National Grant Fuels Habitat Restoration at Soak Creek Farm

Blue-colored bird perched on tree branch

The National Fish & Wildlife Foundation (NFWF) has awarded TennGreen Land Conservancy and partners a grant to conduct restoration activities on Soak Creek Farm and enhance its natural ecosystems. The Soak Creek Farm, approximately 2,000 acres of land on the Cumberland Plateau, was donated to TennGreen in 2020 by philanthropist George Lindemann. The property is located in Rhea and Bledsoe Counties and abuts the Justin P. Wilson Cumberland Trail State Park (the “Cumberland Trail”)—Tennessee’s first linear park. This remarkable land features a mosaic of forests and farmland and more than six miles of streams that flow into the Soak Creek State Scenic River.

The grants were awarded through the Cumberland Plateau Stewardship Fund, a partnership between NFWF and the U.S. Department of Agriculture’s Natural Resources Conservation Service, the U.S. Fish and Wildlife Service, and International Paper’s Forestland Stewards Partnership. TennGreen’s project partners include the Tennessee Division of Forestry, Austin Peay State University, Panther Creek Forestry, and the Southeastern Grasslands Initiative.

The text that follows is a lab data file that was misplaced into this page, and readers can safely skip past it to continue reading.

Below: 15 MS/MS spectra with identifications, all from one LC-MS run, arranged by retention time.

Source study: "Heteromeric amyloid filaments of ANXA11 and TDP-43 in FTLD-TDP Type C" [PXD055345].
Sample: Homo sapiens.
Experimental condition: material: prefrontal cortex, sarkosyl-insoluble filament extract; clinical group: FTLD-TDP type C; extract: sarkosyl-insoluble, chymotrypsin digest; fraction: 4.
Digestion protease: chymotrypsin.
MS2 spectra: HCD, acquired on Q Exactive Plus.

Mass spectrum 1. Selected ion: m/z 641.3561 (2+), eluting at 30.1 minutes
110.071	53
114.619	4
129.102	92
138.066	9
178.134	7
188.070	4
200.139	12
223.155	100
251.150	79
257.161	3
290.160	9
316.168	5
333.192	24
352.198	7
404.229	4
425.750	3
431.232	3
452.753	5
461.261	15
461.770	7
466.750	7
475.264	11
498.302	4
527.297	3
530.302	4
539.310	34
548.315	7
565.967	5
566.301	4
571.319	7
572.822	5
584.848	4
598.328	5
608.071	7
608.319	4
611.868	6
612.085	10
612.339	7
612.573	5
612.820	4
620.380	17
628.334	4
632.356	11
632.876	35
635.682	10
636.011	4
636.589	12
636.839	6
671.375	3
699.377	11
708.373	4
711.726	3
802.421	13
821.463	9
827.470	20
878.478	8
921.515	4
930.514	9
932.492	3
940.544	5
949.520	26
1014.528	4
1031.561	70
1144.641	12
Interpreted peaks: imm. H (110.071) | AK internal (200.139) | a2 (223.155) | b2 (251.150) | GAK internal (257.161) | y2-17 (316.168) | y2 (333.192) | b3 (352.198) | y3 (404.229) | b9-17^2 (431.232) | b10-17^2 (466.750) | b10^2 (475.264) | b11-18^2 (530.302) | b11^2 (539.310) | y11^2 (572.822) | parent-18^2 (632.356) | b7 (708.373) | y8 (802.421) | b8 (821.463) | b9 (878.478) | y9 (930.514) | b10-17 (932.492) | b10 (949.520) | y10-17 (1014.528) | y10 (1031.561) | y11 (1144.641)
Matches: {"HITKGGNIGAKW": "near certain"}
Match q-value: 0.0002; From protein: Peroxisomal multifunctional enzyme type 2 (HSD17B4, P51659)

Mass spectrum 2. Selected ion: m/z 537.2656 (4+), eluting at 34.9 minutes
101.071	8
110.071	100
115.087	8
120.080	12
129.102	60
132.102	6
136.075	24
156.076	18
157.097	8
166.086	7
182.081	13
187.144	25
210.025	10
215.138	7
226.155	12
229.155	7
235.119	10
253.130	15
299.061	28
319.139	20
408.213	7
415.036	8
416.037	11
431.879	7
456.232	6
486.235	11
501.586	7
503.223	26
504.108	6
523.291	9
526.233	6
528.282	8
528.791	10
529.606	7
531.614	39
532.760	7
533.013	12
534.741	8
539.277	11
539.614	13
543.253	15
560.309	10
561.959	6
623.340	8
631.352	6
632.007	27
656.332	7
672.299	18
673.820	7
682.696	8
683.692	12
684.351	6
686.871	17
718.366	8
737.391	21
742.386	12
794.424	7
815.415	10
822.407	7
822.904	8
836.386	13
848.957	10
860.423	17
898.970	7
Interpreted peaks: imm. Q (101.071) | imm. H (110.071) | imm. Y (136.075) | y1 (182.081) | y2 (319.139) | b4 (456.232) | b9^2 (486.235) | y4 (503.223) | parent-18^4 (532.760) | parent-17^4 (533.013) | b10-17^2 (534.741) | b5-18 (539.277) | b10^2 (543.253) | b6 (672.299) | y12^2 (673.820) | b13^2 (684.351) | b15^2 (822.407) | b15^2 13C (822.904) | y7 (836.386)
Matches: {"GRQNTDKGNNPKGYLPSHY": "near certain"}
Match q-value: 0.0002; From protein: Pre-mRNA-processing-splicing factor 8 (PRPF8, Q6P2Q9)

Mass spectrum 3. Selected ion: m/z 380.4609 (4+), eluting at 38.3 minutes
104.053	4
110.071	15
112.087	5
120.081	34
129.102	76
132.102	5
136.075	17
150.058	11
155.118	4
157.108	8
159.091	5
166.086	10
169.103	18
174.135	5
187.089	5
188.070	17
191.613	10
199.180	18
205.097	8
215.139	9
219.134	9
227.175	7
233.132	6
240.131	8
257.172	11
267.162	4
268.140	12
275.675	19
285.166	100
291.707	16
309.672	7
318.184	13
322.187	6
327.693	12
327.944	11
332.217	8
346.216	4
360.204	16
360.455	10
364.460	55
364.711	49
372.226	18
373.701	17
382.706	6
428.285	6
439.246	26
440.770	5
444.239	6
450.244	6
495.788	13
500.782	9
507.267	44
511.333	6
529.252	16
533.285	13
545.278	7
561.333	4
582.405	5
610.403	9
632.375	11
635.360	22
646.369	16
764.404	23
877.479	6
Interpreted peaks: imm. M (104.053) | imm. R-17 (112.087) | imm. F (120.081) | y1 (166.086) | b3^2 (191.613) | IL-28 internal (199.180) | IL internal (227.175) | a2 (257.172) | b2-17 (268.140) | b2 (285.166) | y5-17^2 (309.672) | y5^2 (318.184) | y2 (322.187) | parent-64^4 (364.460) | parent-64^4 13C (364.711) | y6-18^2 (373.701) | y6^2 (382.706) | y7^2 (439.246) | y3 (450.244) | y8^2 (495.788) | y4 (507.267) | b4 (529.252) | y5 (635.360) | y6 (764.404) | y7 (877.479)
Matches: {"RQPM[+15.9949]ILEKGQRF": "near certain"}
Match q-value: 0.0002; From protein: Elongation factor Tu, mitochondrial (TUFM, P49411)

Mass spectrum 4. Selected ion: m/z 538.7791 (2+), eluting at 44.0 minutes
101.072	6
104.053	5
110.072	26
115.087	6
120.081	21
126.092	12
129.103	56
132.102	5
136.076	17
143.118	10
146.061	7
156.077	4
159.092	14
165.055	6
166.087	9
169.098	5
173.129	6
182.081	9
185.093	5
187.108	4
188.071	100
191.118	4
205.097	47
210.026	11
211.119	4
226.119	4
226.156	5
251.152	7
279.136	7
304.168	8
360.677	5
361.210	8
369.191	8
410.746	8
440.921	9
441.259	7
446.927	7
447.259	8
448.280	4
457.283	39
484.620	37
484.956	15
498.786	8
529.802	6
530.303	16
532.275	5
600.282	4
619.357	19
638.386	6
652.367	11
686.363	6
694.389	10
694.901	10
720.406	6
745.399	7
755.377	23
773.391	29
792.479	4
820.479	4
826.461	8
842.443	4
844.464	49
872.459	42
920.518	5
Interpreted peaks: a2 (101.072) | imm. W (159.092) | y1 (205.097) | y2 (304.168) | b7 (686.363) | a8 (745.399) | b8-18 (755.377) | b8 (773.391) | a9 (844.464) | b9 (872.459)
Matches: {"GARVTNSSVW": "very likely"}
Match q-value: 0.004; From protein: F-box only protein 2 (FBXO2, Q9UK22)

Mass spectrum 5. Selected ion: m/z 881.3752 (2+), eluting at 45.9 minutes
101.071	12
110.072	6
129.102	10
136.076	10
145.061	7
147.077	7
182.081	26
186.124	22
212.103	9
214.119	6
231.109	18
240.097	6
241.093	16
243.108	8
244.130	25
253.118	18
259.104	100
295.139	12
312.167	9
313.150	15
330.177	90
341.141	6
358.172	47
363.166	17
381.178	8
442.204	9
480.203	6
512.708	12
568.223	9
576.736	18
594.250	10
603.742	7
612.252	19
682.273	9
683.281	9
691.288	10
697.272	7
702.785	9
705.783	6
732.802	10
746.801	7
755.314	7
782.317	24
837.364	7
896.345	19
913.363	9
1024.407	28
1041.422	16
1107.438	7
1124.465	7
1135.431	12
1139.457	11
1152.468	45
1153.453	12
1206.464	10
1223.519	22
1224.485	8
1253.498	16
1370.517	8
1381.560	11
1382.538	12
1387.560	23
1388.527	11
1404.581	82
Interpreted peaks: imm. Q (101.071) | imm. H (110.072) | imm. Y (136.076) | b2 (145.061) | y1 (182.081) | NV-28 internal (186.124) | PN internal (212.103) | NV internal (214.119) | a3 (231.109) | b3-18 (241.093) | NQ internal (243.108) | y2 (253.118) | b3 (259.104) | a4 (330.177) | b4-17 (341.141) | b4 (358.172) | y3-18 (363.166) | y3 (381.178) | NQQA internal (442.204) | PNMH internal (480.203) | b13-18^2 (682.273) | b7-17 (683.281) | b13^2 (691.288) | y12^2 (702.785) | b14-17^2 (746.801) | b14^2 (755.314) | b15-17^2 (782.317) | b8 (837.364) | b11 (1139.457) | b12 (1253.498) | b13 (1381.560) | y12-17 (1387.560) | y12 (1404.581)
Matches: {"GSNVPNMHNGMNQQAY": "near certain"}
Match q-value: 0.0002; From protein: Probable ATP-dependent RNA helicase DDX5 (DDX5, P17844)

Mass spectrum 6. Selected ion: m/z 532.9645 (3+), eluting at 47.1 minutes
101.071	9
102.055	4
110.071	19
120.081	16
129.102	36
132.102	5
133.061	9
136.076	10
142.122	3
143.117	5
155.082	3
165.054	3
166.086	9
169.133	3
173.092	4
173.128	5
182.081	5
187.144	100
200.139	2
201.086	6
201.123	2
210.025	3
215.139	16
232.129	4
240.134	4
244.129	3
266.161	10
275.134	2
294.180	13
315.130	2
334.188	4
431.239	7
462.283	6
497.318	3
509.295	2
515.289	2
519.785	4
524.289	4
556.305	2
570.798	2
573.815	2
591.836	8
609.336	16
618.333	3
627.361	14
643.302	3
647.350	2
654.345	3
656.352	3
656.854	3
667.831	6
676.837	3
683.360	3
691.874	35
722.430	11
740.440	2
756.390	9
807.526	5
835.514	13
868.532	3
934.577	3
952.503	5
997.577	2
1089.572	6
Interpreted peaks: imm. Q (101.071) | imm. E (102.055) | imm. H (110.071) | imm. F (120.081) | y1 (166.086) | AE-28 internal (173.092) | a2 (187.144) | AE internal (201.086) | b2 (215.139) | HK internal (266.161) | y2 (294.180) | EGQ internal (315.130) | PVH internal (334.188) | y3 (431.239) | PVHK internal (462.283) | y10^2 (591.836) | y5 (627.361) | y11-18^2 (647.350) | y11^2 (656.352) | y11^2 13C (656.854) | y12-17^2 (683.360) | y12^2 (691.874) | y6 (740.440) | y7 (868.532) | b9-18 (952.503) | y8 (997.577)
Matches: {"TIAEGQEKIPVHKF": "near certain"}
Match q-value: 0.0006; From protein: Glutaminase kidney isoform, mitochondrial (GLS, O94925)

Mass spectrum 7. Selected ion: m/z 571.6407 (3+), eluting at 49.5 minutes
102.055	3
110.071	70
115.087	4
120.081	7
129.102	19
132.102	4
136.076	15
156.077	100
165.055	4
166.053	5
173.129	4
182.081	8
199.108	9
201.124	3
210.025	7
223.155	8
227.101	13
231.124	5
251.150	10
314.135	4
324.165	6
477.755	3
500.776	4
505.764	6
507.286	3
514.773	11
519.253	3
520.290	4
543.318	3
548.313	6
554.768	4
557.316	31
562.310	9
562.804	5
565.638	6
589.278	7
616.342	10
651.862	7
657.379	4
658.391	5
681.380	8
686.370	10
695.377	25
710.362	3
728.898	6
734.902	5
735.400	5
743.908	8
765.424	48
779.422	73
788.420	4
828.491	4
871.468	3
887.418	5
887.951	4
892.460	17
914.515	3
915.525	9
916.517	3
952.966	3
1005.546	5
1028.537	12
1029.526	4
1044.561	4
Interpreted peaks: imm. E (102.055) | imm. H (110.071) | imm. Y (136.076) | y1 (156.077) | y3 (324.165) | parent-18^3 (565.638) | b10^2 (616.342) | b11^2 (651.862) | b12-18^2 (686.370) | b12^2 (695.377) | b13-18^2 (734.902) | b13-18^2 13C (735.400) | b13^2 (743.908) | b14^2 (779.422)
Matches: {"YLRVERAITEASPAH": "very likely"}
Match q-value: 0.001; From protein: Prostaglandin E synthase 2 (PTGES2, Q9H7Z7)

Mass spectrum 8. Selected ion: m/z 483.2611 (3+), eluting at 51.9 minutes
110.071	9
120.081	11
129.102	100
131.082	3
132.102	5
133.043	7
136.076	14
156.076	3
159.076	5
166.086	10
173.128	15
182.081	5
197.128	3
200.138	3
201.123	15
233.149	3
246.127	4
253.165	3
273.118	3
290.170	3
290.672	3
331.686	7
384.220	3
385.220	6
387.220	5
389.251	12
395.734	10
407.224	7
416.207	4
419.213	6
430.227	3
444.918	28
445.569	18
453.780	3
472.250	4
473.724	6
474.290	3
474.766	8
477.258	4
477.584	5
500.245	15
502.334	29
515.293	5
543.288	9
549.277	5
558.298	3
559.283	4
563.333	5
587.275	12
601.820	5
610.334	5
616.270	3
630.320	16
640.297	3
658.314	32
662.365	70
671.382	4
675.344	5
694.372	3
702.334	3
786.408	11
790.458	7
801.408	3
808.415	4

The partners’ restoration activities are four-fold:

  • Prescribed burning for grassland and savanna habitat restoration and shortleaf pine preparation
  • Shortleaf pine planting
  • Hemlock Woolly Adelgid treatment on approximately 2,500 hemlocks on 48 acres of land along rivers and streams
  • Outreach and education opportunities via demonstration days and the creation of an educational video for landowners with similar habitats

This restoration work is essential to reestablish a landscape that was once extensive on the Cumberland Plateau. Grassland habitat is among the most threatened habitats on the planet. Since 1970, grassland bird populations have declined by 53%. By restoring and reestablishing grassland and savanna habitat on Soak Creek Farm, the partners will provide grassland birds with a large habitat area along the Cumberland Plateau, a major hot spot and a focal area in the Southeast.

Click here to learn more about TennGreen’s habitat restoration work.